- Bugscope Teamalso, compound eyes allow the insect to see more of what is around them at one time.
- GuestI am losing some of your text and can't seem to scroll down to read it. Do you know what I'm doing wrong? g
Bugscope Teamit likely has to do with the setting of your screen resolution
Bugscope Teamthat of the screen I am using now is 2560 x 1600
- 9:19 am
- GuestI'll look into that for next time.
- GuestWe recognize the faceted eyes. Can you explain a little more about what we're looking at?
Bugscope Teamthis is the head of an ant, and we can see its antennae; there is a difference in ant antennae compared to wasp antennae in that first joint.
Bugscope TeamYou can also see its mandibles -- its jaws -- at the bottom of the image.
Bugscope Teamsticking out of its jaws are feelers, called palps, that it uses to taste its prospective food
- 9:26 am
- Bugscope Teamthe faceted eyes are very small -- they have few ommatidia, few facets
Bugscope Teamit's a clue, telling us that the eyes may not be as important in this species.
Bugscope TeamSince most ant species are subterranean, they often do not use their vision much and instead rely on chemical senses to navigate their environment and communicate
- GuestStudents want to know of the cranefly is also called the bandit fly or the mosquito hawk.
Bugscope Teamcranefly is the same as the mosquito hawk. I am not sure with the bandit fly
Bugscope TeamI've never heard bandit fly before, but if I had to guess I would say it probably refers to robber flies, predatory flies in the family asilidae
- GuestThank you. We need to go, but I am going to try to resolve my screen issue before our session in October
Bugscope TeamNo problem :) happy to help
- Bugscope Teamsuper cool. Thank you, Vanessa! We look forward to seeing you in October!
- 9:31 am
- Bugscope TeamHui please let us know if you would like to try driving. Our school may not connect today>
- Bugscope TeamHui I have given you control.
- GuestWhat is the difference?
Bugscope TeamAnt antennae are geniculate - meaning that they have a single movable joint or "elbow". In wasp antennae, the antennae are straight and do not have elbows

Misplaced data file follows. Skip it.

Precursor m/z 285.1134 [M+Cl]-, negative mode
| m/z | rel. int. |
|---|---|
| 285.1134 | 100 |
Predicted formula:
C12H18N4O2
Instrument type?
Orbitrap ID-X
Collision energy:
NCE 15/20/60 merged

Bugscope Teamants have a long segment called a scape, which we see now, that is not jointed.
Bugscope TeamCorrect me if I am wrong, but I believe wasps antennae also have scapes, but they are much smaller and thus do not allow for geniculate antennae
Bugscope TeamI found something on the web that says that wasps generally do not have elbowed antennae, except for thread-waisted wasps; the other main difference is the petioles -- the little bead-like body segments
Bugscope TeamI believe that in antennae, only the scape and pedicel have muscle attachment and are capable of movement. the last segments, the flagellomeres, are actually pseudosegments and do not have muscle attachments that allow for individual movements of each segment. Hence in order for geniculate antennae to evolve, the scape would have to elongate. But I checked and wasps do also have scapes, they are just relatively shorter, very similar in length to the other segments
Bugscope TeamThank you, Josh!
Bugscope TeamNo problem. This is a great refresher activity for me :)
- 9:36 am
- Bugscope TeamHui I think we're going to close down. We plan to be back on Tuesday morning.
- Bugscope Teamwednesday right?
- Bugscope TeamDuh sorry yes Wednesday morning, a bit early.
- Bugscope TeamAlright, shame they didn't show up but at least Vanessa got something out of it. Later dudes
- Bugscope TeamI'm going to shut down. I'll wipe out everyone who is still logged in.
- Bugscope TeamThank you, Josh!
- Bugscope TeamThank you, Daniel!